Tuesday, December 23, 2008

You had to see this coming

The leaning tower of venison tartare. Au Pied de Cochon inspired, NYT recipe consulted for a basic outline. While I normally eschew the mold, this was begging for it, and I had an empty chipotle can laying around.

This couldn't have been simpler. Diced venison mixed with chopped parsley and a quick sauce made of egg yolk, olive oil, hot sauce (not enough to pick it out of the end product), minced shallot, minced capers (rinsed salt cured ones), salt, pepper, Dijon mustard, and lemon juice. The sauce was whisked together before being added to the meat, and came together like a loose mayonnaise. After everything was mixed together I adjusted the seasoning (it took a good deal of salt) and let it hang out in the fridge for about 10 min. I threw some bread that was drizzled with olive oil on a ridged griddle and that was it. Really nice.

The venison came from a deer taken two days ago. The deer lived in farm country and had a stomach full of corn and soy beans. Maybe not the hippest things to grow these days (although once Vilsack gets settled in it'll be a wonder if anyone grows anything else--Salazar doesn't look too good either; not quite the change I voted for. I can't believe there's not more outrage. Sorry about that rant.), but it results in a tasty animal. Also, the animal was dispatched with a shot through the back and died instantly, making the meat that much better.

And the beer, Blond Bombshell from Indigo Imp, a small brewery that just started selling beer on Cleveland's east side. The beer is easy drinking but not boring. It's definitely got a craft thing going on, maybe from the open fermentation? Either way, the more food and drink businesses in the area the better, and hopefully they'll find success in what seems to be an ultra competitive craft beer market.

Raw meat. Bread. Beer. Can't ask for much else.


Adam said...

Thanks for the info on the Indigo Imp brewery, I didn't know a new brewery opened up on the East Side.

OhioMom said...

Rant away CFT .. I did! This is not change, but more of the same :(

The CFT said...

Glad to oblige Adam.

OHMom. I couldn't agree more. It's a shame.

Anonymous said...

Have to disagree with the rant. American agribusiness feeds the world. If everyone cast away their plows, fertilizer , sprays, and efficient model of food production MANY people would starve. There is a wonderful market for organic , local, small farms, but the world needs cheap American food. A yes to extream liberal farming changes is a vote for mass starvation. Even if enough food could be produced, most of the world would not be able to afford the new higher prices. Local droughts would equal local death. Not a model I wish to return to.

The CFT said...

I appreciate the alternate view. Here's my 2 cents on your comment.

American agribusiness feeds the world == there's a lot of starvation in the world, so if that's the goal of our agribusiness we're woefully unsuccessful. The world can be taught to feed themselves, at least in large part.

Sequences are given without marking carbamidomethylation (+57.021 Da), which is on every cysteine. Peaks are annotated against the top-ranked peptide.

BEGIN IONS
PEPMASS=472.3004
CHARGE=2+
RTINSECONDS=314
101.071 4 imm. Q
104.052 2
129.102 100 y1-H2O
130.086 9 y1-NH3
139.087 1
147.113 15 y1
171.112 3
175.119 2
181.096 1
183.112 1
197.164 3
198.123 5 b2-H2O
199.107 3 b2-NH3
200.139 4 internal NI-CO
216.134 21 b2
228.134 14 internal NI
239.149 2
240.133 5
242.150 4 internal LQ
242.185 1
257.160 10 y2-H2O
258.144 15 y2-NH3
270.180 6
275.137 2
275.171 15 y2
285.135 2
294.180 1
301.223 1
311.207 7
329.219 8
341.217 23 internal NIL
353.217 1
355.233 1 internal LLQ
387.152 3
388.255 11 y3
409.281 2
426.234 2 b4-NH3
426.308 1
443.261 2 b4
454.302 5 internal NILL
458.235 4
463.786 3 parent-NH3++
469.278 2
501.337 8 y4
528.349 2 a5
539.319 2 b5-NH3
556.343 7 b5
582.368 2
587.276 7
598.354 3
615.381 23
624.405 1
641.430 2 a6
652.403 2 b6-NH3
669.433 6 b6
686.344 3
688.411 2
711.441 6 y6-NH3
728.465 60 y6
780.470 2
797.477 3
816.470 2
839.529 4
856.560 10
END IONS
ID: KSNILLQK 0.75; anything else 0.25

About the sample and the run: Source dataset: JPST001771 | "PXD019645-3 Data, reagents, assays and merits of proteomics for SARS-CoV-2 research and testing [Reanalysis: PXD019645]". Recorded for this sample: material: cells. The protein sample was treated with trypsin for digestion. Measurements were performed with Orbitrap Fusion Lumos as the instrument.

If everyone cast away . . . == I'm all for plows, sustainable fertilizer (organic farmers usually "fertilize"), and efficiency. I agree that many small farmers are super inefficient (and, sadly, I bet the carbon footprint for a tomato from my community garden plot is the same or worse than if I bought a coventional tomato), but look at French intensive gardens and victory gardens--they're incredibly efficient. And I've seen some amazing small farms.

The world needs cheap American food == lately it looks like American needs the world's (or at least South America's)cheap food. Everyone needs to take care of their own food supply, at least primarily. And with gas bound to rise, shipping food is likely to cost a bundle. Think of the past summer, when there was nearly price parity on veggies between supermarkets and the farmers markets.

A yes to extreme . . . == I don't agree, and I'm not sure what "extreme liberal farming changes" is. The current model pays many landholders not to farm and therefore not to put food into the market place. How does that help starving people? Smarter regulation could insure land is put to the highest use rather than used to regulate the price of commodity food.

Most of the world couldn't afford the cost of good food == again, I think a lot of places can take care of themselves, particularly if they are not reliant on seed, ferts, and equipment from big US agribusiness. There is the issue of GM seeds needing less chemicals and mabye being useful in certain situations, but that's another issue that I'm not addressing here.

Local droughts would equal local death == again, people are starving with the status quo. No policy, no matter how liberal, would forbid providing a hand to people in need. There are always emergencies and a change in food policy does not mean there wouldn't be excess that can be used to help out in those situations.

Not a model I wish to return to == I'm not talking about returning to anything backwards, but instead would like to go forwards. The rant was to say there is room for improvement. The people Obama chose are unlikely to bring that improvement.